The Malta Independent 30 September 2022, Friday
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'Very evident' that Malta needs a metro public transportation system – Adrian Delia

Wednesday, 27 March 2019, 13:57 Last update: about 5 years ago

It is “very evident” that Malta needs a metro system as a means of alternative public transport, Opposition Leader Adrian Delia said on Wednesday.

Speaking on the situation of Malta’s transportation after PM Joseph Muscat said a metro project is only feasible for Sliema and St Julian’s and its implementation would require either more economic growth or an increase in taxation, Delia lamented that traffic is costing the country over 700 million per year and that the country has the dirtiest air in Europe as a result of the thousands of cars that keep being added to Maltese roads every year.  

The solution is very clear, he said: a mass public transportation system – and, he said, this has to be a metro.

He said that spending 700 million of the taxpayer’s money to widen “100 metre stretches of road which lead to a bottleneck a further 50 metres on” is solving nothing, and that it is clear and evident that a metro is what “needs to be done”.

Speaking at the Chamber of Commerce, Delia said that factually it is true that there is next to no unemployment; but, he noted, in the past 60 years Malta has had the lowest actual growth in wages while there has been a systematic rise in the price of most consumables and in property.

“People in employment are still not benefitting from economic growth”, Delia said before adding that it is clear that the government has chosen to grow the economy by increasing population.

He said that the country had to choose a model wherein investment is made in sectors which are not as dependent on human capital but are more dependent on a structural capital and new innovative areas which may not necessarily require a large up-turn in human capital.  A selective process of identifying economic processes and trends which can be adopted in Malta was required.

Blockchain is in actual fact one such sector, as it does not require all that much in terms of human capital, but rather it requires legislative proposals that can launch the industry forward like the PN government had done with the gaming industry, Delia said.

“There is one key ingredient which is paramount though; reputation”, Delia said before adding that this was the area where the government had failed the country the most.  “How can you dream of going forward to propose legislative structures where trust and reputation are key, while our reputation is instead being shattered”, he said.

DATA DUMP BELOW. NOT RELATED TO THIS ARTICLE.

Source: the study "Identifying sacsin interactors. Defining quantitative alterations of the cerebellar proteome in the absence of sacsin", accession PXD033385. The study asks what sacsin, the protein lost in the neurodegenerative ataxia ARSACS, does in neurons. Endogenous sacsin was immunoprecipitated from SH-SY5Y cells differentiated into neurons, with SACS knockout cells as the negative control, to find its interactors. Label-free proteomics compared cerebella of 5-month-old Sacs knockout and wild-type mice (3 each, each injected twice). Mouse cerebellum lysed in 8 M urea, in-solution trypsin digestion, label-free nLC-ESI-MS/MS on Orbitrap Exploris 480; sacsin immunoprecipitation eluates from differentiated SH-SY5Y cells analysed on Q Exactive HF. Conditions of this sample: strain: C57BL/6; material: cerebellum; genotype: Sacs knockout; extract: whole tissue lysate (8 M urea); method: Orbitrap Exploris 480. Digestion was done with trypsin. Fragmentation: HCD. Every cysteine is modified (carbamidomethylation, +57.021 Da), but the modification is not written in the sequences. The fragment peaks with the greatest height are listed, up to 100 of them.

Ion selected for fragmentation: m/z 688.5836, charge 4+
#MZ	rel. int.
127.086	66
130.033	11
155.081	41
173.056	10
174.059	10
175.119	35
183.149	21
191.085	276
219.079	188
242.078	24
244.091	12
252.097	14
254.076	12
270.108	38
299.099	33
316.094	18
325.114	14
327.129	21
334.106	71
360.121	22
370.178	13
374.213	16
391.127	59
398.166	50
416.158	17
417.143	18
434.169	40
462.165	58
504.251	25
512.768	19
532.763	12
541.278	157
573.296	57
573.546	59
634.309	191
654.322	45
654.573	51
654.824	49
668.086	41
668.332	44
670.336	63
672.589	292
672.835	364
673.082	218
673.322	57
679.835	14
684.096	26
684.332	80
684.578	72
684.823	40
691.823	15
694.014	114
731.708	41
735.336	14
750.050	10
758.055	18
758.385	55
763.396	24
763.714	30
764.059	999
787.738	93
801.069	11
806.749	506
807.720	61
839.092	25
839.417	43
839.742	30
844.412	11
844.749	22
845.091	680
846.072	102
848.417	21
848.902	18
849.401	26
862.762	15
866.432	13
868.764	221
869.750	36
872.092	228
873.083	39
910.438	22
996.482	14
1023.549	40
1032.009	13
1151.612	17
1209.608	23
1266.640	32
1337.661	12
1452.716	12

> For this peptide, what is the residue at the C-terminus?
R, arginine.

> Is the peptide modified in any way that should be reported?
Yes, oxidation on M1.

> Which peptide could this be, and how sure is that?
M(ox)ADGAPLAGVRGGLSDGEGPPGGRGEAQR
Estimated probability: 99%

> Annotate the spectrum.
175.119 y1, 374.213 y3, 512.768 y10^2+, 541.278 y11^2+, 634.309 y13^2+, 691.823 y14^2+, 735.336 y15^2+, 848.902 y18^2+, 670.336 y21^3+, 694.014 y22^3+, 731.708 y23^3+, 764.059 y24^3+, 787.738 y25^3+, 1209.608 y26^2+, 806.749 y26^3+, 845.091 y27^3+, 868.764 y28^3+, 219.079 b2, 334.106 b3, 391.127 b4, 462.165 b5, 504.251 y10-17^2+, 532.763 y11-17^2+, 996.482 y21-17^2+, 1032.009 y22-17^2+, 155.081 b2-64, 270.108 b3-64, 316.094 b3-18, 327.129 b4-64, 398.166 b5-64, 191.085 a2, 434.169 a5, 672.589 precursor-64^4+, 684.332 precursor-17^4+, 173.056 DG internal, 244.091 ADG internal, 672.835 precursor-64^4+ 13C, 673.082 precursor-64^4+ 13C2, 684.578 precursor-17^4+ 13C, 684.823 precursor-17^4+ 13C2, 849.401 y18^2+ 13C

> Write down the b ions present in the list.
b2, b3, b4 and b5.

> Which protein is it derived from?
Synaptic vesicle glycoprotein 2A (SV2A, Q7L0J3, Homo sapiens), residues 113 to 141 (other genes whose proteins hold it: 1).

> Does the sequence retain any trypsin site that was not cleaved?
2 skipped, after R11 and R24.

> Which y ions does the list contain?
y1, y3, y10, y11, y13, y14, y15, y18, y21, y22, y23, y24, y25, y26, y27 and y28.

“Yes, that kind of legislative and sectoral economic growth is what the country should be attracting, but the basis of this is a robust banking system, a robust MFSA, a robust legislative structure, and a robust reputation”, he said.

He lamented that having a robust MFSA cannot be achieved when its high-up members are hand-picked by the Prime Minister, especially given that the MFSA is meant to be an independent authority.  

Asked about the PN’s position on defending Malta from tax harmonisation at a European level, Delia said that the party would do all it could to defend Malta, but the government had to show that all that is necessary in terms of institutional restructuring is being done.  

“The country needs to stand up – what’s wrong is wrong and we need to fix it. We cannot keep living in denial”, Delia said.

The Opposition leader continued by lamented that there has been a 50% increase in spending on wages within the public sector, up to 900 million, and a 54% increase in recurrent expenditure, up from 2.6 billion to 4.1 billion, since 2013.

He noted that this level of recurrent expenditure would have made any normal business wind up, and questioned what would happen if there was to be a slight economic decline in the near future.

Delia noted that the government’s latest buzzword seems to be “cosmopolitan”.  He questioned whether this meant turning Malta into a concrete structure.  He lamented that the government speaks of “the problems of success”, and said that they have described people living longer and increasing rental prices as problems of this success.  Delia said that PN wants to retain success, but not at the cost of the standard of living of the Maltese people.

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